Gilpin Court community to undergo major change
Jeremy M. Lazarus | 10/20/2022, 6 p.m.
The city’s housing authority has begun a search for a master developer to transform Gilpin Court.
The goal: To transform the city’s oldest and largest public housing community into a mixed-income community, according to the request for qualifications that the Richmond Redevelopment and Housing Authority posted on the state’s procurement website.
Authority representatives met with interested parties Monday and set a deadline of Tuesday, Nov. 1, to receive submissions from developers seeking to take on a potential $300 to $400 million development in partnership with RRHA, residents, the city and other interested parties.
The advertisement settles a key issue as RRHA prominently notified those seeking to respond that one-for-one replacement of the 781 units would be required in any plan.
The search for a developer comes a year after RRHA was awarded a $450,000 federal planning grant to start the process, with prospects that the U.S. Department of Housing and Urban Development would award a $30 million Choice Neighborhood Grant to jump-start the development.
Gilpin would follow Creighton Court in the East End as the next of the six large public housing communities to undergo major change and would be the first big project since RRHA’s new chief executive officer, Steven B. “Steve” Nesmith, took over Oct. 1.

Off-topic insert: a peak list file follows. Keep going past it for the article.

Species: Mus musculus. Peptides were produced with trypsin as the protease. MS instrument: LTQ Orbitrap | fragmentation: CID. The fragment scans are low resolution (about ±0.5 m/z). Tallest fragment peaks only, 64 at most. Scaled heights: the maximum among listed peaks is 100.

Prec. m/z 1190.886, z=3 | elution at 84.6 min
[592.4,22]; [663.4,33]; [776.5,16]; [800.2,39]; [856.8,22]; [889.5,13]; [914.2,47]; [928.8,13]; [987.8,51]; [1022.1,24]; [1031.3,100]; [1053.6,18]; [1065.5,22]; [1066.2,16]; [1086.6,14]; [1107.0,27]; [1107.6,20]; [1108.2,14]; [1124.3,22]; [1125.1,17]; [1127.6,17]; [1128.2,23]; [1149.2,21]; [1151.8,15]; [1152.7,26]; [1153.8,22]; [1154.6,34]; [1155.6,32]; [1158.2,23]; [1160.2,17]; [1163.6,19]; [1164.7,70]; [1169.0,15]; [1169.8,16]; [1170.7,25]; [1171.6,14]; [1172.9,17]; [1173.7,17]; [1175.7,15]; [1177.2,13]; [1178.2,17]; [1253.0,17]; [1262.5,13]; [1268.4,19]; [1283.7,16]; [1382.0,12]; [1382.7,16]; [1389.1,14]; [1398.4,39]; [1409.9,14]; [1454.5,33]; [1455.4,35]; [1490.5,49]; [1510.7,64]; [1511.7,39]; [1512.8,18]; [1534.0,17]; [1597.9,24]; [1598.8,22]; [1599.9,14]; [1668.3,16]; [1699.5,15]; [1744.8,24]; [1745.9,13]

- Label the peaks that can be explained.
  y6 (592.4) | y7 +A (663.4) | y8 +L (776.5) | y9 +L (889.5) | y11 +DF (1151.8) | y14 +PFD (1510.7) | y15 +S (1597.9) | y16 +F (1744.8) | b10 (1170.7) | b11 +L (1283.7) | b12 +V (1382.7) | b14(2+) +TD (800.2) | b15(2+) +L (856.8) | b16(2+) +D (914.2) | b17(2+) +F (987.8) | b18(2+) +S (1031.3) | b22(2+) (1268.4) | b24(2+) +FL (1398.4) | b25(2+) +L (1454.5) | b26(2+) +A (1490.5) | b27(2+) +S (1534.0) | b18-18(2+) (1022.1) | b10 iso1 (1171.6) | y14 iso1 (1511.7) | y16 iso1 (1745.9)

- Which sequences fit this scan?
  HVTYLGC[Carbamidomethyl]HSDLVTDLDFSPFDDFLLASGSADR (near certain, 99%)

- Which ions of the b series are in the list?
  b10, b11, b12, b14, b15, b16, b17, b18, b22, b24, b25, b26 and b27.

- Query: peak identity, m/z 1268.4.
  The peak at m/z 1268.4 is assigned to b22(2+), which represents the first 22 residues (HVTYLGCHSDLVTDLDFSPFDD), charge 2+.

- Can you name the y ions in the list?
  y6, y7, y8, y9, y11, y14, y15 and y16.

The Gilpin redevelopment would focus on the government-owned portion that is named for renowned Richmond-born Broadway actor Charles Sidney Gilpin, who was one of the most highly regarded stage actors of the 1920s. The housing community was developed in the early 1940s as Richmond’s first urban renewal initiative to provide “safe, decent housing” for working families.
Once home to the Independent Order of St. Luke that Richmond icon Maggie L. Walker once led, Gilpin Court has been isolated since the 1950s when construction of Interstate 95 separated Gilpin from Jackson Ward and in recent decades became best known for poverty and crime.
The target area is generally bounded by Chamberlayne Parkway on the west, Shockoe Cemetery on the east, railroad tracks to the north and the interstate to the south. The area still includes private holdings that already have seen some redevelopment, such as the conversion of the former St. Luke headquarters and the old Baker School into modern apartments and commercial space.
Based on the Creighton example, the planning process could take two to three years, with actual development three to five years away.